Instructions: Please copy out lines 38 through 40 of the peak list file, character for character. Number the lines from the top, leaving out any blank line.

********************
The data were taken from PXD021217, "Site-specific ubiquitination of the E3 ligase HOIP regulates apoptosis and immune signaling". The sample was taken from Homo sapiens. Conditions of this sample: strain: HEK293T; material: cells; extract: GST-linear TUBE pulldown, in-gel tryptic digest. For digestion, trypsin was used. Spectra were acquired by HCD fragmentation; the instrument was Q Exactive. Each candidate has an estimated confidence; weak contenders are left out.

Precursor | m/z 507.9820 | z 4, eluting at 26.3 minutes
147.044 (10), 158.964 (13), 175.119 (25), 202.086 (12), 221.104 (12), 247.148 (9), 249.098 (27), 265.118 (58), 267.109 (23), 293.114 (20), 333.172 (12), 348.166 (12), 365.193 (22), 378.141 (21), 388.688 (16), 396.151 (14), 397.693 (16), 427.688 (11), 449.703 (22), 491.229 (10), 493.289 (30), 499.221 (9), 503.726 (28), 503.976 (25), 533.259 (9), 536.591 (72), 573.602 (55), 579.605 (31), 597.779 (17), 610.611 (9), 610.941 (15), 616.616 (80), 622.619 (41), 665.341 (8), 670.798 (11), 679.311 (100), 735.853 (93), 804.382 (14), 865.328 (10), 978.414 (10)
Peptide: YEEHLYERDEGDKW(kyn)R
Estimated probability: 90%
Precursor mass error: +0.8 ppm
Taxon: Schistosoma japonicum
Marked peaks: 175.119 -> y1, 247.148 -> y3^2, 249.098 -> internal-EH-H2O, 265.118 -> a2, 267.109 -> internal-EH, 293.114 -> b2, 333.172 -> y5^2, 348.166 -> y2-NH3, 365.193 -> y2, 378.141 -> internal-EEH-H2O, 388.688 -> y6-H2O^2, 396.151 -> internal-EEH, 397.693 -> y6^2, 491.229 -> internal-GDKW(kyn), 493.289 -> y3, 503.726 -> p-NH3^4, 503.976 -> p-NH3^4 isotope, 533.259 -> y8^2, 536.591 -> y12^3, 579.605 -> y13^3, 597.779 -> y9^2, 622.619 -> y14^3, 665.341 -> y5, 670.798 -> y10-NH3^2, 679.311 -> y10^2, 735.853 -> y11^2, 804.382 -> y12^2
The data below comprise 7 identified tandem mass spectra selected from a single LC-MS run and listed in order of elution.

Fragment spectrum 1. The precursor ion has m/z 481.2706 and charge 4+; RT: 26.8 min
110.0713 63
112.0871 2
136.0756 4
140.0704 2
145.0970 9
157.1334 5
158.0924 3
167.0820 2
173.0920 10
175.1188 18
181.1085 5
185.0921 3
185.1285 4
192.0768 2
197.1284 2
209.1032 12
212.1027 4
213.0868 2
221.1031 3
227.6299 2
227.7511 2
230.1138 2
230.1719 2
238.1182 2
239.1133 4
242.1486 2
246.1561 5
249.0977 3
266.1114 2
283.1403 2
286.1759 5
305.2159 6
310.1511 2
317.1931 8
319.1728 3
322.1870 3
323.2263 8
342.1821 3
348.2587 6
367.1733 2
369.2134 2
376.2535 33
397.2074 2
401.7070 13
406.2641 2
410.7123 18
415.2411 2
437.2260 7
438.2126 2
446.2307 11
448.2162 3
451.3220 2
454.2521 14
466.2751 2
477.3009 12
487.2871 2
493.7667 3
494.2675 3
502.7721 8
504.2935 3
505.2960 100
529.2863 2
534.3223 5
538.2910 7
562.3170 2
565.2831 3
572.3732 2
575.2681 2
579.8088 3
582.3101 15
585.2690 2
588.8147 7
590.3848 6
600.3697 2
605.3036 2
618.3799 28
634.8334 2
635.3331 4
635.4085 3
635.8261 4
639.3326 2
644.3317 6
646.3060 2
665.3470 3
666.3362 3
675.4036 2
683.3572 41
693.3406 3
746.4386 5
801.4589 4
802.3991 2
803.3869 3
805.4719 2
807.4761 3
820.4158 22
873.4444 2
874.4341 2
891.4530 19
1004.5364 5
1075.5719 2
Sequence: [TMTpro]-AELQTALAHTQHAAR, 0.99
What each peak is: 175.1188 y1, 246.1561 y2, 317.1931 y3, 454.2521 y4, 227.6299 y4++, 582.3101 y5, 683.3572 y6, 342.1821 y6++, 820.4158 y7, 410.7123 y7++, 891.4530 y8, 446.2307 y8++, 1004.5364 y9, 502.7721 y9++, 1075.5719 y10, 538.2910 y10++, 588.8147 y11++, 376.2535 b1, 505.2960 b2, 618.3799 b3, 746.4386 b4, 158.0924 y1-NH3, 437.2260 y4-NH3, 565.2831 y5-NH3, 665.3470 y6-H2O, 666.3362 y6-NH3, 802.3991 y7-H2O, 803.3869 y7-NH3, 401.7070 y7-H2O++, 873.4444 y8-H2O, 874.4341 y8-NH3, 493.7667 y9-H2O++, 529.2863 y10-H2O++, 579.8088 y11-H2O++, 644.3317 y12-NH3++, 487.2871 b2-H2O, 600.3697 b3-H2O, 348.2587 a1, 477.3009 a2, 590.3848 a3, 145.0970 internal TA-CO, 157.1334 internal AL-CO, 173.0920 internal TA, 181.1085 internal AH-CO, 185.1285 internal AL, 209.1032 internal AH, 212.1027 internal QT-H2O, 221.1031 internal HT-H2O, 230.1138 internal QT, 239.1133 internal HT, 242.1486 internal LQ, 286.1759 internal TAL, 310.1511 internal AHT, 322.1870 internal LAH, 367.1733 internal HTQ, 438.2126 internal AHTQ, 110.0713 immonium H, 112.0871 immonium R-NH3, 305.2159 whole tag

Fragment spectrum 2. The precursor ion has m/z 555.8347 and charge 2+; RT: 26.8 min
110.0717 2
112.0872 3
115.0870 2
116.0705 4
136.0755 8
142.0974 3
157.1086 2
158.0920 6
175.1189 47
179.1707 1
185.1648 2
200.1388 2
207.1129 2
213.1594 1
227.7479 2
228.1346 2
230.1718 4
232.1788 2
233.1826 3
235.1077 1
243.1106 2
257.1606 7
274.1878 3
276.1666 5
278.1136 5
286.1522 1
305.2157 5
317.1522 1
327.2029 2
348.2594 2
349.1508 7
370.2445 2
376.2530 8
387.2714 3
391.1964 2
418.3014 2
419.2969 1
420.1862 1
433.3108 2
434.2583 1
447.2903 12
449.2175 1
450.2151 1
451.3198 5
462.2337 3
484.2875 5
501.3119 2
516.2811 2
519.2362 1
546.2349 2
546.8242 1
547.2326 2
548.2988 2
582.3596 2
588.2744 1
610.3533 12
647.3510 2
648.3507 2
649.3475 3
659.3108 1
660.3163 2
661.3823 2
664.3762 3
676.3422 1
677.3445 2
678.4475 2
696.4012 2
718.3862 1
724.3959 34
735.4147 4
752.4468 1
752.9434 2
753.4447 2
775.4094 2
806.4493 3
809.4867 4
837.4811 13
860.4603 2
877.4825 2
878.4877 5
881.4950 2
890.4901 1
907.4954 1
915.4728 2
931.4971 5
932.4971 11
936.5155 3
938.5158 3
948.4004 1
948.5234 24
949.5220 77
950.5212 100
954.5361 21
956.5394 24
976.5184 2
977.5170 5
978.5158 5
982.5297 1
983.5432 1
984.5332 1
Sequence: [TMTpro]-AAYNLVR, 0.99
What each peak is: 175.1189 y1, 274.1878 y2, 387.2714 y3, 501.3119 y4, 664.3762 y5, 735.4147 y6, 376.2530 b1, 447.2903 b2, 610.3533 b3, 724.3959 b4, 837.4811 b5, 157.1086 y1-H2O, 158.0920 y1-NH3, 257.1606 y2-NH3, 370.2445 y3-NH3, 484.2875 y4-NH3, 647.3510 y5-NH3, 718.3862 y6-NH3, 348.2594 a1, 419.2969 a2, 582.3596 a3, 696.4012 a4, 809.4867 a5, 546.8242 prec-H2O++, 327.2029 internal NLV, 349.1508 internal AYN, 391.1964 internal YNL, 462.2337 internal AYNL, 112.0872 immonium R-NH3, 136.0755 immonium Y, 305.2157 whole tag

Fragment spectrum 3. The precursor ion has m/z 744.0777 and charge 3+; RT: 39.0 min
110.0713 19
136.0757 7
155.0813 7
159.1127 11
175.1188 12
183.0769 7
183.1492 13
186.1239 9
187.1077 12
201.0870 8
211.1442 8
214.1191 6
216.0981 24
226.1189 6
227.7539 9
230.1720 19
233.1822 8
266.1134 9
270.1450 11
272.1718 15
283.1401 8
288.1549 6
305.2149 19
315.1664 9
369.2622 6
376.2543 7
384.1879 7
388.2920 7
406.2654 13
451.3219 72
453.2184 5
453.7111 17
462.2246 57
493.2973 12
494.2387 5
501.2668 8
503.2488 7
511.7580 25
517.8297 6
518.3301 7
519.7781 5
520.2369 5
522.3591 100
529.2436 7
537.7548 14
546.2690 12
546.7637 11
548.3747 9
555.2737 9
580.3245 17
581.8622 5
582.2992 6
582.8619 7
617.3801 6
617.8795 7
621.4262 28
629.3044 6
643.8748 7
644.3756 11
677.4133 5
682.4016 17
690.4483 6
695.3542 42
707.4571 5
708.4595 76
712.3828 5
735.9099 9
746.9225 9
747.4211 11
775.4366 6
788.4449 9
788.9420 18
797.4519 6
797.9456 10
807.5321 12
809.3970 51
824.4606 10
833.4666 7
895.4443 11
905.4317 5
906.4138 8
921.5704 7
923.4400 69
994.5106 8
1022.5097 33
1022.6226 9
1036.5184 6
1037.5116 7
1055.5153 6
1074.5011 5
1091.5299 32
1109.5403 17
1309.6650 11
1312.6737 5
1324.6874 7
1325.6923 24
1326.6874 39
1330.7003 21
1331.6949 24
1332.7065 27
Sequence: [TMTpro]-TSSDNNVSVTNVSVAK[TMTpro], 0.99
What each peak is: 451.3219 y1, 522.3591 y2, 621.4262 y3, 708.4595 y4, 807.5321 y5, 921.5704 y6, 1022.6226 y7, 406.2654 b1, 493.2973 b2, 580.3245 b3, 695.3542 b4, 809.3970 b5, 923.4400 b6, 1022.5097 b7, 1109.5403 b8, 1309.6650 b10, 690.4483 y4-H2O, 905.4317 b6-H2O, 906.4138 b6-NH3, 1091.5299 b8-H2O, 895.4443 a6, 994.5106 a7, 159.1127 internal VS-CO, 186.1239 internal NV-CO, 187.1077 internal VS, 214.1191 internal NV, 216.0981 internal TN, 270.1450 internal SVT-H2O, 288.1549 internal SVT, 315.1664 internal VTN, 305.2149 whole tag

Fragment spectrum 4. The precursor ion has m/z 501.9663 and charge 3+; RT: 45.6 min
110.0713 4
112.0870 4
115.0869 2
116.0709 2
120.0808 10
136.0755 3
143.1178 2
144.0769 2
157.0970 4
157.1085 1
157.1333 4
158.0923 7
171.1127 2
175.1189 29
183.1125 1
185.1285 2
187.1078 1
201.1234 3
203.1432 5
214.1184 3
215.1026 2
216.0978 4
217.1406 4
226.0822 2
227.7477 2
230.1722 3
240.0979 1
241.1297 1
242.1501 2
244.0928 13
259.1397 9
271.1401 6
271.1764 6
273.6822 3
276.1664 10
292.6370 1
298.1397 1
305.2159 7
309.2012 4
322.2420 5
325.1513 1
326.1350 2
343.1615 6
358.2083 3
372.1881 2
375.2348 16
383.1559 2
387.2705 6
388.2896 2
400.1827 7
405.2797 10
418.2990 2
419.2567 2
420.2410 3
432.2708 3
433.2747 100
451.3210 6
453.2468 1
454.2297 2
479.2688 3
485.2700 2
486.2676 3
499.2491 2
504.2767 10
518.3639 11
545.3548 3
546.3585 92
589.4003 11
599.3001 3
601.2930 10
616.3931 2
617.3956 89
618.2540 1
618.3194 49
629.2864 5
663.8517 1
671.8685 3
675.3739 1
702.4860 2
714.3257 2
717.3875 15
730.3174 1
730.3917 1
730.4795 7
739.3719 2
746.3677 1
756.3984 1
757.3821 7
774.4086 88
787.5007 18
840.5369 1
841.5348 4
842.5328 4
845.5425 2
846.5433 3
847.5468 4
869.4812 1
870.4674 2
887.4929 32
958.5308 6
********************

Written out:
249.0977 3
266.1114 2
283.1403 2